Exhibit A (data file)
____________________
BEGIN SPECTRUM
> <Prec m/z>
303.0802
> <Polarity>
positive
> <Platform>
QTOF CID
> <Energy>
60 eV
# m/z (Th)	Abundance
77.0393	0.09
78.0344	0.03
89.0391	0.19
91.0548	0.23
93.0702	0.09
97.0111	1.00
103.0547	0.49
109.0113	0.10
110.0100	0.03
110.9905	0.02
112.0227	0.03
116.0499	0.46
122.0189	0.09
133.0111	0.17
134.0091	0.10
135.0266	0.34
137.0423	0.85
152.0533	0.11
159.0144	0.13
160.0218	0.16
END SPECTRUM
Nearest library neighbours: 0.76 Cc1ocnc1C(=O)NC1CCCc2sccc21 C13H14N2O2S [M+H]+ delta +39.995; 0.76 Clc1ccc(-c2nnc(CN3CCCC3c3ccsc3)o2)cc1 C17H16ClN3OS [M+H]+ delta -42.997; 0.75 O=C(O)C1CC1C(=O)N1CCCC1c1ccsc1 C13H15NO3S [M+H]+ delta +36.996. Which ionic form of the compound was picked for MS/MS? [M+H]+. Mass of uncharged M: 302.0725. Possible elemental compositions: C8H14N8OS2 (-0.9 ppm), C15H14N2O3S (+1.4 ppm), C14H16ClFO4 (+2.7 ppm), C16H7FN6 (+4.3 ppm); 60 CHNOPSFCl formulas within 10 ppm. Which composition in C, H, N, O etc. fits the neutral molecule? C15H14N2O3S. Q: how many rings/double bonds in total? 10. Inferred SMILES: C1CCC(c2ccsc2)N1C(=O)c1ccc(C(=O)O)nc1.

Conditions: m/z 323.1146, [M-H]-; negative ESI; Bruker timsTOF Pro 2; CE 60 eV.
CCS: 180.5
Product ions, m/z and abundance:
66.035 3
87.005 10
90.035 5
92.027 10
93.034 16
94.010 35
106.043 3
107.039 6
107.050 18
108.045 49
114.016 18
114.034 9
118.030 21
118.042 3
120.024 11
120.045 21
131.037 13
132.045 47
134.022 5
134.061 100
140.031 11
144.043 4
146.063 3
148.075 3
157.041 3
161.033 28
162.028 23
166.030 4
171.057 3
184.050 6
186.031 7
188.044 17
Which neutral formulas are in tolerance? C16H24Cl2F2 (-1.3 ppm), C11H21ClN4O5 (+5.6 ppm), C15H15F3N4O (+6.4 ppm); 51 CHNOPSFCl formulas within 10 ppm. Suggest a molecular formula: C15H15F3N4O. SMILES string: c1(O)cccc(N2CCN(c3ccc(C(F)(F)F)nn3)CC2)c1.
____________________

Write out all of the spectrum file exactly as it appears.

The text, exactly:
BEGIN SPECTRUM
> <Prec m/z>
303.0802
> <Polarity>
positive
> <Platform>
QTOF CID
> <Energy>
60 eV
# m/z (Th)	Abundance
77.0393	0.09
78.0344	0.03
89.0391	0.19
91.0548	0.23
93.0702	0.09
97.0111	1.00
103.0547	0.49
109.0113	0.10
110.0100	0.03
110.9905	0.02
112.0227	0.03
116.0499	0.46
122.0189	0.09
133.0111	0.17
134.0091	0.10
135.0266	0.34
137.0423	0.85
152.0533	0.11
159.0144	0.13
160.0218	0.16
END SPECTRUM
Nearest library neighbours: 0.76 Cc1ocnc1C(=O)NC1CCCc2sccc21 C13H14N2O2S [M+H]+ delta +39.995; 0.76 Clc1ccc(-c2nnc(CN3CCCC3c3ccsc3)o2)cc1 C17H16ClN3OS [M+H]+ delta -42.997; 0.75 O=C(O)C1CC1C(=O)N1CCCC1c1ccsc1 C13H15NO3S [M+H]+ delta +36.996. Which ionic form of the compound was picked for MS/MS? [M+H]+. Mass of uncharged M: 302.0725. Possible elemental compositions: C8H14N8OS2 (-0.9 ppm), C15H14N2O3S (+1.4 ppm), C14H16ClFO4 (+2.7 ppm), C16H7FN6 (+4.3 ppm); 60 CHNOPSFCl formulas within 10 ppm. Which composition in C, H, N, O etc. fits the neutral molecule? C15H14N2O3S. Q: how many rings/double bonds in total? 10. Inferred SMILES: C1CCC(c2ccsc2)N1C(=O)c1ccc(C(=O)O)nc1.

Conditions: m/z 323.1146, [M-H]-; negative ESI; Bruker timsTOF Pro 2; CE 60 eV.
CCS: 180.5
Product ions, m/z and abundance:
66.035 3
87.005 10
90.035 5
92.027 10
93.034 16
94.010 35
106.043 3
107.039 6
107.050 18
108.045 49
114.016 18
114.034 9
118.030 21
118.042 3
120.024 11
120.045 21
131.037 13
132.045 47
134.022 5
134.061 100
140.031 11
144.043 4
146.063 3
148.075 3
157.041 3
161.033 28
162.028 23
166.030 4
171.057 3
184.050 6
186.031 7
188.044 17
Which neutral formulas are in tolerance? C16H24Cl2F2 (-1.3 ppm), C11H21ClN4O5 (+5.6 ppm), C15H15F3N4O (+6.4 ppm); 51 CHNOPSFCl formulas within 10 ppm. Suggest a molecular formula: C15H15F3N4O. SMILES string: c1(O)cccc(N2CCN(c3ccc(C(F)(F)F)nn3)CC2)c1.